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Theater reborn from its ashes: La Fenice

by Isabella Laiden

The fate of the Gran Teatro La Fenice, one of the jewel buildings of Venice, is similar to the mythical Phoenix bird, from which it takes its name. La Fenice was also born from a fire. Subsequently, it was reduced to ashes with each fire. But each time, it was reborn from the ashes like the bird of the Phoenix.

According to legend, the Phoenix bird, the size of an eagle and said to have a very long life, built a nest when it realized its life was over. For this, I collected dry branches and then covered them with glue. And it would have settled on the grass before the glue dried. Then waited for the sun to ignite the nest. When the hot sunlit the nest, the Phoenix, too, turned to ashes with the branches. Finally, an egg would emerge from the ashes left, and a phoenix would be born.

From the San Benedetto alla Fenice Theater

The birth of the Teatro La Fenice, which takes its name from the reference to “born of the ashes” and means “phoenix”, also begins with the destruction of the building called “Teatro San Benedetto” in a fire in 1773.

At the end of the eighteenth century, opera was a great fashion in Europe. There were seven theatres in Venice, two dedicated to theatre and the other five to music. One was the Teatro San Benedetto, a leading art centre in the city’s opera life, especially in the eighteenth and early nineteenth centuries. It was the most elegant and famous theatre in the town. But San Benedetto was destroyed by a fire in 1773; The Noble Palchettisti Society, one of the leading noble families of the city, rebuilt the theatre. However, the land owner, Venier, claimed to have the rights to the theatre. And the controversy went to the judiciary. The case ended with the victory of the Veneers family. After that, the Palchettisti family decided to build another more immense, more beautiful, luxurious theatre and opera house.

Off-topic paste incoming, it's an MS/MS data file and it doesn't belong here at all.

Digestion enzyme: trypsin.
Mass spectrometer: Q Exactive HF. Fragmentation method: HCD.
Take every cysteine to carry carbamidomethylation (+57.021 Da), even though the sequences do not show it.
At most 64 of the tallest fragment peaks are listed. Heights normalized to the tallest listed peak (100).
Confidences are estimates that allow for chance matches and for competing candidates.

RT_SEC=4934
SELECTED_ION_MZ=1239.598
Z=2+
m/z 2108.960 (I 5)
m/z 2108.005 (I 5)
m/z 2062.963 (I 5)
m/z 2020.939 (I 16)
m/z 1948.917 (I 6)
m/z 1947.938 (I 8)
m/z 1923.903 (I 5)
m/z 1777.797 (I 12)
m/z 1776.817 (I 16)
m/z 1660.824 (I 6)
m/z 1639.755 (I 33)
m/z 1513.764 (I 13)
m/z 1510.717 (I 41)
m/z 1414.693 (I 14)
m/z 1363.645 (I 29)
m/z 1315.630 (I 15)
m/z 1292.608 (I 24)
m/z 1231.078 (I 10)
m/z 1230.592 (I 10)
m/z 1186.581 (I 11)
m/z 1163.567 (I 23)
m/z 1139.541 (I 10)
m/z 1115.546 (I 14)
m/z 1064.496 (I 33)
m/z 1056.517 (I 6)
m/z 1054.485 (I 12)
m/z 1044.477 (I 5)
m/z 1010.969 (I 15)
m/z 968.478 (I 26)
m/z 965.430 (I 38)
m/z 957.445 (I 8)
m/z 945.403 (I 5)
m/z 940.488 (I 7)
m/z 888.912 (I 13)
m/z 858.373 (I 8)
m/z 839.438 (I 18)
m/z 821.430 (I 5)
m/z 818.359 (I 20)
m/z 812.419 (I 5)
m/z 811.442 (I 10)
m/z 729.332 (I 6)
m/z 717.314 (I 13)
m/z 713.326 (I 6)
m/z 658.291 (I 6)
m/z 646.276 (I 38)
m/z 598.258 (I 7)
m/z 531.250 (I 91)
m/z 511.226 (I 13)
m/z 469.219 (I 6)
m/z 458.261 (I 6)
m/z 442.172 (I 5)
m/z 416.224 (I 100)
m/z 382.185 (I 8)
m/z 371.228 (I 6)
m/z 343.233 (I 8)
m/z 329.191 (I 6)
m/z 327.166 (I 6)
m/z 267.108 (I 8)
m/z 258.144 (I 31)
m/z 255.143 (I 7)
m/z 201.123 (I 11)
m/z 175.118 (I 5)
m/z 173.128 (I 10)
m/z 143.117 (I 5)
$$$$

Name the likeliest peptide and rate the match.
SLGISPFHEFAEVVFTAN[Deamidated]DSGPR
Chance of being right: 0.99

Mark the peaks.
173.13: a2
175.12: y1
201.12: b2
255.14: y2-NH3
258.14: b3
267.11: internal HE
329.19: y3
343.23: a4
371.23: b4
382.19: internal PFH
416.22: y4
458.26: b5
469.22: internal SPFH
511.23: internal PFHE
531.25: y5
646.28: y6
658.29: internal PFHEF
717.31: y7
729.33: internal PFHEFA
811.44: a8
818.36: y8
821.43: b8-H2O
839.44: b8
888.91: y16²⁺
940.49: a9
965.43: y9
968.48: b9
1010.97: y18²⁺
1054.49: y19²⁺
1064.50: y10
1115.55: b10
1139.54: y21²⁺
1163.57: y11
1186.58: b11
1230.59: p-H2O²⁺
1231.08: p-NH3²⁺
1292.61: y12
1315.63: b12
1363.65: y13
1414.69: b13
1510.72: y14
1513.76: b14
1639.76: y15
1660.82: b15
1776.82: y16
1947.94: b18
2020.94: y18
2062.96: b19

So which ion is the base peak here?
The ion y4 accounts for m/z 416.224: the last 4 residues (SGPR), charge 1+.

Its birth was magnificent.

The noble family wanted to create a magnificent building that would please both the eyes and ears of the public. So they decided the new theatre would be built in the famous San Marco district. In the place, a plot of land was found whose position connects the Rialto Bridge to the San Polo district and the Accademia Bridge in Dorsoduro. And the family hired their typographers and assistants to initiate designs and models. Finally, on 1 November 1789, a tender was issued for the construction of the La Fenice Theater:

“The Noble Society of the new Theater to be erected in Venice on top of the land purchased in the districts of S.Angelo and S.Maria Zobenigo has entrusted its presiding and adjuncts to procure drawings and models …” inviting “architects to compete national and foreign to propose the formation of a theatre… the most satisfying to the eye and ear of the spectators…”

Since the preferred access route to reach the theatre would be the waterway, the notice recommended planners consider an entrance measuring at least twenty feet from Rio Menu, measuring thirty-two gondolas, the perfect means of transportation. It emphasises the importance of having a fire-resistant, quick-response, and repairable design.

A commission of experts selected the neoclassical architect Giannantonio Selva from among 28 projects. The cost of the work was six hundred thousand ducats.